For this biopic on country legend Blaze Foley, director Ethan Hawke approaches the man with the same gentle and rambling wisdom as his songs. More than just a chronology of events, Blaze is a film that takes its time to slow down and appreciate the melodies of a musician who strolled through life in a manner equal parts kind and drunk. He was loving but depressed. He was fragile but could still go on the offensive when he felt he wasn’t good enough. And this film, which shifts between his highs and lows amid stories told by those who knew him best, is one of the most unique movies out there about a musician.
Seeing as I’m not that big into country music, Foley (Ben Dickey) was a mystery to me before this film—but it seems that even those who knew didn’t fully grasp all of him either. The film opens with the musician recording in a studio where he continues to ramble on and on about something or the other during the session. This isn’t just him in drunk mode. As we later see in his appearances at bars, he likes to ramble while strumming his guitars, a preshow warm-up that seems to never end at times, sometimes exploding with gentle rage when others talk back.
Most of these events are told through the framing device of a radio interview with Foley’s friends, Van Zandt (Charlie Sexton) and Zee (Josh Hamilton). Talking to a radio DJ played by Hawke himself, they don’t try to piece together the events that led to Foley’s demise so much as remember the times that stuck out most when hanging around such a talent. These memories paint the picture of a man who wasn’t quite there when it came to being a music star; he came close, like when he almost landed a major record deal but blew it in a manner of drunken haze.
The one line that sticks out most is when Blaze states his aspirations: “I don’t want to be a star. I want to be a legend.” He tells this to his sweetheart and muse, Sybil Rosen (Alia Shawkat), the one woman who not only gets him but views him as a legend, even if he never made it to stardom. In their gentle times together, she suggests that Blaze should move to Austin to make it big as a country musician. Her tenderness gives him the encouragement he needs to push forward, even if it’s towards a darker road that will drive them apart as her abilities as a muse fade and the distance of work rips them apart.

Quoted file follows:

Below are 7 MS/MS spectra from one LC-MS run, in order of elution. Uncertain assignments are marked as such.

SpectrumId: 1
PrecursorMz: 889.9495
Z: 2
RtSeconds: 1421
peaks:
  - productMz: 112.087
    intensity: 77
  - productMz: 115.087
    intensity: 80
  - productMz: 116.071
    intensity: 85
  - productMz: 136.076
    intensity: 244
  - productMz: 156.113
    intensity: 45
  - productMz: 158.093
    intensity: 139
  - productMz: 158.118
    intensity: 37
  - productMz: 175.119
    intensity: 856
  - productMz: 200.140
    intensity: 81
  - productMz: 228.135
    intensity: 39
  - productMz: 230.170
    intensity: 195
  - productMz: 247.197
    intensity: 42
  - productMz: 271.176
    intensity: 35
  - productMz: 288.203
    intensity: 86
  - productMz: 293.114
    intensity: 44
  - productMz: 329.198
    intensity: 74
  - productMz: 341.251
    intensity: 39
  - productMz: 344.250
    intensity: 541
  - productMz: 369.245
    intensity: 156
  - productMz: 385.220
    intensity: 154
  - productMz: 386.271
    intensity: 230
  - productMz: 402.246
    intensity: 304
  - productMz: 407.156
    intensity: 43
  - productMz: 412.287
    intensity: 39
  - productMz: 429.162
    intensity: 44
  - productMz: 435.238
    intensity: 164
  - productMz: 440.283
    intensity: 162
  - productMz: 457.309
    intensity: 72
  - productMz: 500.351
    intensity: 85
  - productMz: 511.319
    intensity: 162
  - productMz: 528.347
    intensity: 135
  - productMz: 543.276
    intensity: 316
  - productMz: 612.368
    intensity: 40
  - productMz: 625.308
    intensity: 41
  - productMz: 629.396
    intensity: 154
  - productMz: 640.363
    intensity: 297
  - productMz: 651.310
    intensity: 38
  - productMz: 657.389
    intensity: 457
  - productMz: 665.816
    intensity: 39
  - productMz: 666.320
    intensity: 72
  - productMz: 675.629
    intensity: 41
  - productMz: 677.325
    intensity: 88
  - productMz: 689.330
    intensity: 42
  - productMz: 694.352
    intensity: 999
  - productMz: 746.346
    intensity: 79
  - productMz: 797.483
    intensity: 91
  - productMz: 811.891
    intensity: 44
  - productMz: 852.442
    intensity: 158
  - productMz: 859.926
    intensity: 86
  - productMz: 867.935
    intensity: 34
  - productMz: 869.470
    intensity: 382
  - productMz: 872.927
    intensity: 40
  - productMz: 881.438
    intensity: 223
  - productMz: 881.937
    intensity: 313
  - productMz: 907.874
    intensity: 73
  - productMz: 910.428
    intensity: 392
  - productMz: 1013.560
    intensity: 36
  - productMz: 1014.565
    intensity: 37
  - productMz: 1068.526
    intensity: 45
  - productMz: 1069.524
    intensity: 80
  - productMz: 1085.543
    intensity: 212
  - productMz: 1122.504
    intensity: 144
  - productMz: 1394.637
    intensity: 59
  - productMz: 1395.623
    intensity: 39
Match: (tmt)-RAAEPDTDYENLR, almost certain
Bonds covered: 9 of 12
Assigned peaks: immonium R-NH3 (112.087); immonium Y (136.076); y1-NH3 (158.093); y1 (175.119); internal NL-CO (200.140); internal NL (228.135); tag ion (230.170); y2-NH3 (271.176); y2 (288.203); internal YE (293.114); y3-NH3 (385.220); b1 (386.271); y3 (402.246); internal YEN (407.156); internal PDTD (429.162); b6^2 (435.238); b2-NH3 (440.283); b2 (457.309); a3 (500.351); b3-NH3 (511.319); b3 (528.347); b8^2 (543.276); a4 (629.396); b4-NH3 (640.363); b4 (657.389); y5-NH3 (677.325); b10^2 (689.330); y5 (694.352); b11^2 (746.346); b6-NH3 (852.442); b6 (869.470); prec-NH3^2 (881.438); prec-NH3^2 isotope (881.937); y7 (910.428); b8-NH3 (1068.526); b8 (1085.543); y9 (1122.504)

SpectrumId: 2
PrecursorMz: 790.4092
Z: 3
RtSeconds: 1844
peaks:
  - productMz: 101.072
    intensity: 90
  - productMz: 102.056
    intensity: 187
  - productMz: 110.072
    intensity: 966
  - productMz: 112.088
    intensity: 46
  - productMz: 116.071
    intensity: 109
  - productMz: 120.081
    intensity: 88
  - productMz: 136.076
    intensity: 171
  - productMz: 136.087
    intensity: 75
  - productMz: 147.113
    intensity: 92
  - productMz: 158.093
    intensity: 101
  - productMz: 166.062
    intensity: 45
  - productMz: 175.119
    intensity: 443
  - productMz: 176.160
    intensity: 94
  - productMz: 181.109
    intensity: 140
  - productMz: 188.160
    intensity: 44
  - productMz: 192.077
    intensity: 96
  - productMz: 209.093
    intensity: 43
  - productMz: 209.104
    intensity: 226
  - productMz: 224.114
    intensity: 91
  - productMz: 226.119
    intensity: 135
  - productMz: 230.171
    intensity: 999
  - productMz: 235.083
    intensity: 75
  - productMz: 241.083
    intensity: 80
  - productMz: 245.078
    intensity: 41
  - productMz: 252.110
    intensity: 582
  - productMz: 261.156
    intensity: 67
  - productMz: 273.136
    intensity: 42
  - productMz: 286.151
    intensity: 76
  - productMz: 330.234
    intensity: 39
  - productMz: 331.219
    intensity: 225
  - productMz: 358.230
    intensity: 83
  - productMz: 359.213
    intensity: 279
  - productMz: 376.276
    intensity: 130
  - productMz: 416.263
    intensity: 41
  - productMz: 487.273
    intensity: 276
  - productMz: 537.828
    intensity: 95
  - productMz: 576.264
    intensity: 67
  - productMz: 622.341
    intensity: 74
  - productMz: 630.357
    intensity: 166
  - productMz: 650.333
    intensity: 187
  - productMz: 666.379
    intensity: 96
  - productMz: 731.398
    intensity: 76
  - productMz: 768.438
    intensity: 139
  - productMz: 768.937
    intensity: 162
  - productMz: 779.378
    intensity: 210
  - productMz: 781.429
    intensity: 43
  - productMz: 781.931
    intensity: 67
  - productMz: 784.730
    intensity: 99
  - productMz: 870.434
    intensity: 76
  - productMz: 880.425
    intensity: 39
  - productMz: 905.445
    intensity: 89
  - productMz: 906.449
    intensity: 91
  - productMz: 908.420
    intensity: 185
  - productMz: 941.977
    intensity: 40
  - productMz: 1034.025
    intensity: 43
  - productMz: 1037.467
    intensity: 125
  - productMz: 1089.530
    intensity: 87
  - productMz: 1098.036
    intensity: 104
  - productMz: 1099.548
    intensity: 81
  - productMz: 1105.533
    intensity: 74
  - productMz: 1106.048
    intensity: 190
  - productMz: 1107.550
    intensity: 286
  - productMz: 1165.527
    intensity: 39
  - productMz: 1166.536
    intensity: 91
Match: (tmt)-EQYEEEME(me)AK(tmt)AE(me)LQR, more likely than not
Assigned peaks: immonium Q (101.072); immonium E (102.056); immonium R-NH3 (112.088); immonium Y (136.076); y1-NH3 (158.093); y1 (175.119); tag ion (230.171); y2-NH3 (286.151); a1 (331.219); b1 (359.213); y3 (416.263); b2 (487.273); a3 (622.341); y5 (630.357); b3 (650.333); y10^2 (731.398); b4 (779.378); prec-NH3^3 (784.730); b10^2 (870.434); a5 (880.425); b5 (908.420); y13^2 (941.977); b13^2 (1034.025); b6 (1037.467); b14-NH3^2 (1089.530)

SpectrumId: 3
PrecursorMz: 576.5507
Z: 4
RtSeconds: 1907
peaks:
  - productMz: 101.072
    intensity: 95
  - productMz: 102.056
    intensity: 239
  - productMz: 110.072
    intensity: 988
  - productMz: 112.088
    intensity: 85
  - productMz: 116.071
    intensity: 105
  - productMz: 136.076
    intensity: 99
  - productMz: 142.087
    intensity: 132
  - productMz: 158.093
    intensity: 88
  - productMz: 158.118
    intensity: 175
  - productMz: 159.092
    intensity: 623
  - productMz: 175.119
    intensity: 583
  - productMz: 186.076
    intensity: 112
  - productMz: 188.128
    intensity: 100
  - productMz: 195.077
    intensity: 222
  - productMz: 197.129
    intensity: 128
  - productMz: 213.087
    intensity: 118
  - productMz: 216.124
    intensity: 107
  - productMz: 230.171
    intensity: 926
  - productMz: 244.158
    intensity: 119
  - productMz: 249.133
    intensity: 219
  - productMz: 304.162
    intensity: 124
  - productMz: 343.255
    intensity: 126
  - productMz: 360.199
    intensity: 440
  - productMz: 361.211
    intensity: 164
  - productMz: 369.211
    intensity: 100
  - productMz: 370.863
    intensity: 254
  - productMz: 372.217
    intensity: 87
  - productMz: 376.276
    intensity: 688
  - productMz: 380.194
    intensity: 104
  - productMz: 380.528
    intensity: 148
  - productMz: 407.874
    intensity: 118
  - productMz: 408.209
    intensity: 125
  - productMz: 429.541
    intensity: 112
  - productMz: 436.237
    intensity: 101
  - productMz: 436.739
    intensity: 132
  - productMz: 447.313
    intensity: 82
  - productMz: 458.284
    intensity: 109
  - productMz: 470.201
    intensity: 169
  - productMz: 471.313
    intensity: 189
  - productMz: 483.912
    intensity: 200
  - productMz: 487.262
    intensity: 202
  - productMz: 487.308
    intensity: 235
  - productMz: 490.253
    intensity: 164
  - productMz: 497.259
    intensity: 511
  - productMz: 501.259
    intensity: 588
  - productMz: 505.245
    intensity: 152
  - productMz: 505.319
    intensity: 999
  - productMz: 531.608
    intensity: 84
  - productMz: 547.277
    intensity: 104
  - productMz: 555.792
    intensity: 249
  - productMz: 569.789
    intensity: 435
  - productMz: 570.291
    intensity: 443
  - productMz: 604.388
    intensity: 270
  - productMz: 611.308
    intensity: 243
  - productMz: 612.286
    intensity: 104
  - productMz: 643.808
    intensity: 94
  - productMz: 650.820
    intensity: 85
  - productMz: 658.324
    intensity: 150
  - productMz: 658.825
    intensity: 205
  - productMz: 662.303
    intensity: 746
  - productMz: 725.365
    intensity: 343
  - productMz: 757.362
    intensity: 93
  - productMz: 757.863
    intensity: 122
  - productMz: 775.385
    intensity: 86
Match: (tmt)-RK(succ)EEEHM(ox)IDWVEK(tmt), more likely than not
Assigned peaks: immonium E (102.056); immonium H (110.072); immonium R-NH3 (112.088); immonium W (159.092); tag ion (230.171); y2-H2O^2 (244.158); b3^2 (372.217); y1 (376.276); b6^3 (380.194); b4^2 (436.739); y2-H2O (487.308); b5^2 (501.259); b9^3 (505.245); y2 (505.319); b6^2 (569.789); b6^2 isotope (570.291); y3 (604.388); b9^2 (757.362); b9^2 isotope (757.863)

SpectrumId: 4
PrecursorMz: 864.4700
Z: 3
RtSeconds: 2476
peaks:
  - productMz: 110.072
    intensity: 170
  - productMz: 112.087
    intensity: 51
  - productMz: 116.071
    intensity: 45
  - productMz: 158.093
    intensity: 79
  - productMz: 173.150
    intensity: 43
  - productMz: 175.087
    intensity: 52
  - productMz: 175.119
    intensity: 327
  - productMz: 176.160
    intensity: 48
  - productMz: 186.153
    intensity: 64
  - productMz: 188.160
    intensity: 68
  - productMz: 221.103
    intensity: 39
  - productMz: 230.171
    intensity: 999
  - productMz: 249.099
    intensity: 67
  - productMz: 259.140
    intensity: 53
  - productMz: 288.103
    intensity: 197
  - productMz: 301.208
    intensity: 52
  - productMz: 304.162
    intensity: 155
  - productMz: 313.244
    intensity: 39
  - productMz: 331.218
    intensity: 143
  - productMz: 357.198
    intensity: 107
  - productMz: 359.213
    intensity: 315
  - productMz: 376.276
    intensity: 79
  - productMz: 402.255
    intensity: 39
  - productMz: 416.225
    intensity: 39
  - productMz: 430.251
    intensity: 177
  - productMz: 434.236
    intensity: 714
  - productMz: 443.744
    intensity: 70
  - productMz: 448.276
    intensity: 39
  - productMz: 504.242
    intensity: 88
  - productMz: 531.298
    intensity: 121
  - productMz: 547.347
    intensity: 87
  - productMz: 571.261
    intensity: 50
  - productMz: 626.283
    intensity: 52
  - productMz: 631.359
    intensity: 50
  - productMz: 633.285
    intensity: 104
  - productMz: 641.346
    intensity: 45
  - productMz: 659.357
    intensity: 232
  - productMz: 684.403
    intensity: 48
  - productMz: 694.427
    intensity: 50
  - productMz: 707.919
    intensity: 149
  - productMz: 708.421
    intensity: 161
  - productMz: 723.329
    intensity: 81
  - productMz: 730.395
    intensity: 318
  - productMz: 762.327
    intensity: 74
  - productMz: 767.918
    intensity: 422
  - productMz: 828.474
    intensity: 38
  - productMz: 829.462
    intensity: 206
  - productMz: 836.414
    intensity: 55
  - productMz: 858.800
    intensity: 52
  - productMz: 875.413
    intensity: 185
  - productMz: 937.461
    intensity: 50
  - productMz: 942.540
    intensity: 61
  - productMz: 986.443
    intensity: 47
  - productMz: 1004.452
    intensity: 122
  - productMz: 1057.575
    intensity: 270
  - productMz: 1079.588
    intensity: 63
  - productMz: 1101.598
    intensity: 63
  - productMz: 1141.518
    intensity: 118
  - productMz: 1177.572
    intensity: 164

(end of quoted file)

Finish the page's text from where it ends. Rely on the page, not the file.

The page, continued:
While there are plenty of amazing scenes in the film, as well as some stellar acting in its free-flowing atmosphere, the moments between Blaze and Sybil are ultimately the golden core of the picture. Their time together always seems to drill down deeper into the man and find something more. Many of these scenes see Blaze casually reach for his guitar and gently ease into a quiet and beautiful song while Sybil watches with tender amazement, sometimes tears. Their romance is sweet for how intimate they become and how tearfully they drift in their rising frustrations, as when Blaze reaches his lowest point of scribbling lyrics on the wall with Sybil finding him asleep in the bathtub when he comes home from work.
Hawke has made something very personal with Blaze, and it comes across with grace and passion. Everything about it seems to come with a dose of empathy for the musical legend, from his barroom bickering to his quiet country romance and even his eventual demise, which is treated with just the right amount of artistic flair to hit hard without too much overdramatization. I’d never listened to Blaze Foley’s music before but was intrigued enough by the film to give it a listen. “Clay Pigeons” is now an inescapable tune from my ears, an emotional playlist staple.